Sunday, July 24, 2011

BIA Finds § 212(h) Waiver Not Available to Overcome Bar to Cancellation of Removal

Matter of BUSTAMANTE, 25 I&N Dec. 564 (BIA 2011)

The bar to cancellation of removal in section 240A(b)(1)(C) of the Immigration and Nationality Act, 8 U.S.C. § 1229b(b)(1)(C) (2006), which precludes an alien who has been convicted of an offense under section 212(a)(2) of the Act, 8 U.S.C. § 1182(a)(2) (2006), from establishing eligibility for relief, may not be overcome by a waiver under section 212(h) of the Act.

The BIA concluded that INA §212(h) cannot waive the effect of a conviction for a controlled substance violation to overcome the bar to cancellation of removal under §240A(b)(1)(C), and dismissed the appeal.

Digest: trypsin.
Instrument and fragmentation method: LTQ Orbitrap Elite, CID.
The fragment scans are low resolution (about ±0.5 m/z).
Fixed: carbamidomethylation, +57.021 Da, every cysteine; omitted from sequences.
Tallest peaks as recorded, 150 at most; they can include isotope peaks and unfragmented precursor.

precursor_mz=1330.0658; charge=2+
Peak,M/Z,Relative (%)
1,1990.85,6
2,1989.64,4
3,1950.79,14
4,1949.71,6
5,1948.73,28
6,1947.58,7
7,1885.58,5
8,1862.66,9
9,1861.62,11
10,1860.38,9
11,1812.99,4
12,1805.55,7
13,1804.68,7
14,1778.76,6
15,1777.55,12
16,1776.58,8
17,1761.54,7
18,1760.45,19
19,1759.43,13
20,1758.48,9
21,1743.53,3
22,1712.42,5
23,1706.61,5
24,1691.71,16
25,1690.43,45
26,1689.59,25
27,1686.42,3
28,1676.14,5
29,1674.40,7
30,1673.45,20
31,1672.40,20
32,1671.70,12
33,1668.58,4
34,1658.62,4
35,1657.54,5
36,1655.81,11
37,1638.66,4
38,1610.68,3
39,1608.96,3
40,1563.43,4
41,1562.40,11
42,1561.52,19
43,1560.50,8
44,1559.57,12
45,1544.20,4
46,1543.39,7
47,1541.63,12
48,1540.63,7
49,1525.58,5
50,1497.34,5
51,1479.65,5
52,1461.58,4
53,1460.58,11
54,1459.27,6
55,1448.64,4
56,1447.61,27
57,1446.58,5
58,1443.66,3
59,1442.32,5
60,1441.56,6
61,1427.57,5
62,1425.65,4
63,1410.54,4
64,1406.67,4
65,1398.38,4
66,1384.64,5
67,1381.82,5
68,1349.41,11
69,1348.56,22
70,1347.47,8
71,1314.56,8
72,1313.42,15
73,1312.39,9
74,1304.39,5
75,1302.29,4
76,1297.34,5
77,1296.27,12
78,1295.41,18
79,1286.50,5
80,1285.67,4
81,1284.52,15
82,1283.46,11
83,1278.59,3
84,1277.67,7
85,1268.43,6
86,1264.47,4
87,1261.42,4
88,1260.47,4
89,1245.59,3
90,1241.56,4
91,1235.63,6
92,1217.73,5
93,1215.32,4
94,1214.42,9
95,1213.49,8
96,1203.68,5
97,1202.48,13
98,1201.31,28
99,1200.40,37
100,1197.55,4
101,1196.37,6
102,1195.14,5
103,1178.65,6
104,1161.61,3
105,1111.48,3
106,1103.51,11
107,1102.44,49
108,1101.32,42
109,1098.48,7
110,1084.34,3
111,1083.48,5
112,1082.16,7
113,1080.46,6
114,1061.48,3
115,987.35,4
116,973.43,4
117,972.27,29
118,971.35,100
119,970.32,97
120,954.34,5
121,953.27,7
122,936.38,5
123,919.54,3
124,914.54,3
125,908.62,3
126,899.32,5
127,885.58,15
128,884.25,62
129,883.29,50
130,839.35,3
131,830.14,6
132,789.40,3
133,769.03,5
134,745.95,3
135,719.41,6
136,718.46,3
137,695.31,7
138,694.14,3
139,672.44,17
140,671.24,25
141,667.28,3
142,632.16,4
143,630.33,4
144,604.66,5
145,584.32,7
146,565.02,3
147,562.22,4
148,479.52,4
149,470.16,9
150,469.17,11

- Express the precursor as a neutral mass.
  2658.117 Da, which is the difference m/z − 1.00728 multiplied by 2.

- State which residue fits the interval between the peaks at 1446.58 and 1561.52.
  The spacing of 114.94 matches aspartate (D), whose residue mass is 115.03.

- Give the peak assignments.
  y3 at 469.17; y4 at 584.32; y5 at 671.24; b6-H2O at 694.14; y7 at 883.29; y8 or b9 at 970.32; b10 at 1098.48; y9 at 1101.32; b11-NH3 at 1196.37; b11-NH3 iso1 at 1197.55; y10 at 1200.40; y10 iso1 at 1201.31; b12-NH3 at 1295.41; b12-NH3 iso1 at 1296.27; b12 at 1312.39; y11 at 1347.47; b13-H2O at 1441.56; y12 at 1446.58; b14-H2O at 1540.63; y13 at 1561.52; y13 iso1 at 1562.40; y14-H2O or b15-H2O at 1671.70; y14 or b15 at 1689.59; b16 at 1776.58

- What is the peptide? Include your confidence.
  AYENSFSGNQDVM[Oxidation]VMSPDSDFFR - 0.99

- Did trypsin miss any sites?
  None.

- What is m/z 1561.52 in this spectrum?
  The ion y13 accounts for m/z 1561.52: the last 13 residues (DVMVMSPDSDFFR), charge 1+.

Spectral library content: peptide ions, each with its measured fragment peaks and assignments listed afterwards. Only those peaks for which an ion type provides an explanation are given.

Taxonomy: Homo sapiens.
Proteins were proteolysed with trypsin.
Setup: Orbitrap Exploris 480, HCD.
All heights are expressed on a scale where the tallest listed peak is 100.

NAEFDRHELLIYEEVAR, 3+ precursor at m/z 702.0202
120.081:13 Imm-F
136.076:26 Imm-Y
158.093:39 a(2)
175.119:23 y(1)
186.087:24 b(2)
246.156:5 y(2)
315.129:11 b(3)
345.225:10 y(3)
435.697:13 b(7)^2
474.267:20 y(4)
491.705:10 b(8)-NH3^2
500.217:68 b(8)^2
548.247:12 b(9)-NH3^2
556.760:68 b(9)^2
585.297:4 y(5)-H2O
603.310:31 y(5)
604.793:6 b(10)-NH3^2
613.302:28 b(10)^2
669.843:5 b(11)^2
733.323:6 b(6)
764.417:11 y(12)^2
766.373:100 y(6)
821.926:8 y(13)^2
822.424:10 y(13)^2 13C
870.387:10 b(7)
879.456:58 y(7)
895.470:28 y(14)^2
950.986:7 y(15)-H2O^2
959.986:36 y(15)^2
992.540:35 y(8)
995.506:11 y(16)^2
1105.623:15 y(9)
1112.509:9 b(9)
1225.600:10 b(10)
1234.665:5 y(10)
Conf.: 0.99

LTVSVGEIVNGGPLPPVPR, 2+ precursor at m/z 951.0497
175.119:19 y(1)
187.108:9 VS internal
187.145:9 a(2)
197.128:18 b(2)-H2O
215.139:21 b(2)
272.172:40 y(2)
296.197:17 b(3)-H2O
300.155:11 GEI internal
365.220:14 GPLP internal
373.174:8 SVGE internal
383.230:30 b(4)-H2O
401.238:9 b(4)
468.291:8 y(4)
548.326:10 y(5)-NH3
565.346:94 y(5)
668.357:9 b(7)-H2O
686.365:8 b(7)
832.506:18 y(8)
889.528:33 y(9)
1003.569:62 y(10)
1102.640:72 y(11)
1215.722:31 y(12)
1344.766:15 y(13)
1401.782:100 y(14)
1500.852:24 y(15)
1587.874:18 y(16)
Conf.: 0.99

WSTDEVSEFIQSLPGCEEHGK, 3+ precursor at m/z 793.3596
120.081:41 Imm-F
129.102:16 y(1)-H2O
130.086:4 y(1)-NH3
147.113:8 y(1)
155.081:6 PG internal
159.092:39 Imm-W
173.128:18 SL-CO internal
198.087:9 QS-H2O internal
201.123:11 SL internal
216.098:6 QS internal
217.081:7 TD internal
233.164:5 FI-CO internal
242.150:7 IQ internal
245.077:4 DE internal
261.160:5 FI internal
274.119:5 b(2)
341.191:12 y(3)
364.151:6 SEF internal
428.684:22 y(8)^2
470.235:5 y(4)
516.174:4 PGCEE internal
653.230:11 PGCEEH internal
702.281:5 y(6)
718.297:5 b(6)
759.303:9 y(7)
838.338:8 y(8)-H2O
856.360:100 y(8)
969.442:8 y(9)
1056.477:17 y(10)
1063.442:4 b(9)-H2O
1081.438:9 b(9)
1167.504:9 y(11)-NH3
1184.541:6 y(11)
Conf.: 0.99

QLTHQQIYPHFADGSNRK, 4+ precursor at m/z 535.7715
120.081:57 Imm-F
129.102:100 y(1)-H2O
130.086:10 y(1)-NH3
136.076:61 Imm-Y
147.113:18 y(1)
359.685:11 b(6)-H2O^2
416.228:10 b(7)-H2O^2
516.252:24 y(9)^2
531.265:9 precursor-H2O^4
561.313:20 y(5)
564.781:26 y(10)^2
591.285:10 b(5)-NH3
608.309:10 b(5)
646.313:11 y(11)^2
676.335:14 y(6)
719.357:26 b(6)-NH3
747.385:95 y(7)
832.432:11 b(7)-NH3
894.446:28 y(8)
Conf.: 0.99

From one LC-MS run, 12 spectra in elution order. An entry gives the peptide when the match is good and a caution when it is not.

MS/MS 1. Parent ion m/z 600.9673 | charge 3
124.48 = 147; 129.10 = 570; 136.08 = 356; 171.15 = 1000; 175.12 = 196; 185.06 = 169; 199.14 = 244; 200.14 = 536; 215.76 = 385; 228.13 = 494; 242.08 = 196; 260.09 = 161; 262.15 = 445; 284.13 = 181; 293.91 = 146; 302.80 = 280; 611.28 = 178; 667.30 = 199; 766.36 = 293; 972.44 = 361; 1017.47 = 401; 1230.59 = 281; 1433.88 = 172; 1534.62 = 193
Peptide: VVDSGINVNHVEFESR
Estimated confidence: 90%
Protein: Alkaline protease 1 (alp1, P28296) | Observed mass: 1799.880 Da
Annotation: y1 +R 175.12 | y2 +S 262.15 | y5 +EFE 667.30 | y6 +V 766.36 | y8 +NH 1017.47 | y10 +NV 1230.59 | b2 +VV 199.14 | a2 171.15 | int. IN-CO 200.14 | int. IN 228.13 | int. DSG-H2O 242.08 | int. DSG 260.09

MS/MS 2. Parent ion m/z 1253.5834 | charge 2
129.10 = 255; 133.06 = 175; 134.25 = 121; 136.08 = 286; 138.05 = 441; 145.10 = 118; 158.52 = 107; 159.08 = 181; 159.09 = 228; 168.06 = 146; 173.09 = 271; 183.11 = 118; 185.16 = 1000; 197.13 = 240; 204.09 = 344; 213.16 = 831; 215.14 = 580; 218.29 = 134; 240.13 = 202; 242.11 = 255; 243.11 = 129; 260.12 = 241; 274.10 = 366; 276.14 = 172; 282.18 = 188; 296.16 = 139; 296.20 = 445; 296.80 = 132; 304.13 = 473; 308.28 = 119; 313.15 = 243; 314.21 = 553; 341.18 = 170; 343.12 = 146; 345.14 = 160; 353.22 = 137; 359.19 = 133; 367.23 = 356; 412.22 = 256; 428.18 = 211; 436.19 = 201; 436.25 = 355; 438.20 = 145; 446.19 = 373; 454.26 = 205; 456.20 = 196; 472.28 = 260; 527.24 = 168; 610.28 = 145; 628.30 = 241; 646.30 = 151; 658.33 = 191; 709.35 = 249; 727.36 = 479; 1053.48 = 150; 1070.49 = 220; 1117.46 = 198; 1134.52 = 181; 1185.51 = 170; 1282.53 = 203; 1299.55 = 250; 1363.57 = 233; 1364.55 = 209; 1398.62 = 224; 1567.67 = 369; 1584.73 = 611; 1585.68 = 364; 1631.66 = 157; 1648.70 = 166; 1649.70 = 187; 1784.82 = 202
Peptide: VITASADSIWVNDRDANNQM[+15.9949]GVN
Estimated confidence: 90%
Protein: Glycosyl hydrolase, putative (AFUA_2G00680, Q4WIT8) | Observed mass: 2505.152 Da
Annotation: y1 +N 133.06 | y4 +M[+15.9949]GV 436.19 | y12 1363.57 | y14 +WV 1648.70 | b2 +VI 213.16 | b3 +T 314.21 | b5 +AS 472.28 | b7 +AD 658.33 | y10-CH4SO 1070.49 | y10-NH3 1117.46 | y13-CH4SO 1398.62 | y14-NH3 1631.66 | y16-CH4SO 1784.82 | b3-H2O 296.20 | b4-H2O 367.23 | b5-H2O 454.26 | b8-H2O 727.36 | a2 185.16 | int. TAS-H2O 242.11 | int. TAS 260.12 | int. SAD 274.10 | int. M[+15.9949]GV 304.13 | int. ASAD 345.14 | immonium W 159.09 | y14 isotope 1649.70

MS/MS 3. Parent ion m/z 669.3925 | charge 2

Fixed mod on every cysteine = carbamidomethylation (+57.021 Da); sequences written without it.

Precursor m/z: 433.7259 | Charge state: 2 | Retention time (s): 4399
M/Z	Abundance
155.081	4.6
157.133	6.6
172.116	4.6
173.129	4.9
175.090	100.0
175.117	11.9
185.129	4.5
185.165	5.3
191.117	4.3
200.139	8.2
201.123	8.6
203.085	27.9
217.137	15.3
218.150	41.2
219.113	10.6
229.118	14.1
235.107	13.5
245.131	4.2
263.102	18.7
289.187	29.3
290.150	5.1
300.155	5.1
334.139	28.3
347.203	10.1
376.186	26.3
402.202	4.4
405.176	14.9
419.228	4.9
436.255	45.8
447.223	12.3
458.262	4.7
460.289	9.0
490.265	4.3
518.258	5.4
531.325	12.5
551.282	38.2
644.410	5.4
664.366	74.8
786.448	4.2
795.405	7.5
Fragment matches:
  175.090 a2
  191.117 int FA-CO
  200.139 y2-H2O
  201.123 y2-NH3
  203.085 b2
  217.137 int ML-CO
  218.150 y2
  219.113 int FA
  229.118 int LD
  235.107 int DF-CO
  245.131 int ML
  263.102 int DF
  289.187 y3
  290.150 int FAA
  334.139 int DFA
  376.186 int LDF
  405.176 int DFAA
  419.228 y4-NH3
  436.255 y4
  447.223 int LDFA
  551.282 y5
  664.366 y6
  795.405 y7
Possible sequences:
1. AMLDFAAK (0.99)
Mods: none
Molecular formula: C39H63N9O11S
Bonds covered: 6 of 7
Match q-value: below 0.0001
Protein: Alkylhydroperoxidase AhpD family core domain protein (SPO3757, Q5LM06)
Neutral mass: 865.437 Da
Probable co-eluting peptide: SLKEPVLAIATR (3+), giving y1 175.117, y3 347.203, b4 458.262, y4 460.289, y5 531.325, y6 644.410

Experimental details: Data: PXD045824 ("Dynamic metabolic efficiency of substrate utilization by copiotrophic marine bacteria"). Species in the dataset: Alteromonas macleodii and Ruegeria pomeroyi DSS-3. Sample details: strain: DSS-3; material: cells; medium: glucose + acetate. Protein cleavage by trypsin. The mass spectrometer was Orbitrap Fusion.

The Board of Immigration Appeals (BIA or Board) has held, in Matter of Bustamante, 25 I. & N. Dec. 564 (B.I.A. July 13, 2011), that the bar to cancellation of removal in INA § 240A(b)(1)(C) [8 USCA § 1229b(b)(1)(C)] (2006), which precludes an alien who has been convicted of an offense under INA § 212(a)(2) [8 USCA § 1182(a)(2)] (2006) from establishing eligibility for relief, may not be overcome by a waiver under INA § 212(h) [8 USCA § 1182(h)]. The respondent is a native and citizen of Mexico who entered the U.S. without having been admitted or paroled. In April 2008, he was convicted of possession of not more than 20 grams of marijuana in violation of Fla. Stat. § 893.13(6)(b). Removal proceedings were initiated against the respondent, charging him under INA § 212(a)(6)(A)(i) as an alien who is present in the U.S. without having been admitted or paroled. At a hearing before an immigration judge (IJ), the respondent conceded that he is removable and sought to apply for cancellation of removal under INA § 240A(b). The Department of Homeland Security (DHS) argued that the respondent was ineligible for that relief because he was barred under INA § 240A(b)(1)(C) as a result of his conviction for a controlled substance violation, which was an offense under INA § 212(a)(2)(A)(i)(II). The respondent requested a waiver under INA § 212(h) to overcome the statutory bar. The IJ determined that a waiver under INA § 212(h) would not eliminate the legal effect of the conviction for purposes of INA § 240A(b)(1)(C). The IJ found the respondent ineligible for cancellation of removal and ordered him removed from the U.S. The respondent has appealed, arguing that the IJ erred in denying the application for cancellation of removal. The respondent asserted that because cancellation of removal is a form of adjustment of status, an INA § 212(h) waiver should remove the legal effect of his conviction in the same manner that it waives a ground of inadmissibility that would otherwise render an alien ineligible for adjustment of status under INA § 245 [8 USCA § 1255] (2006).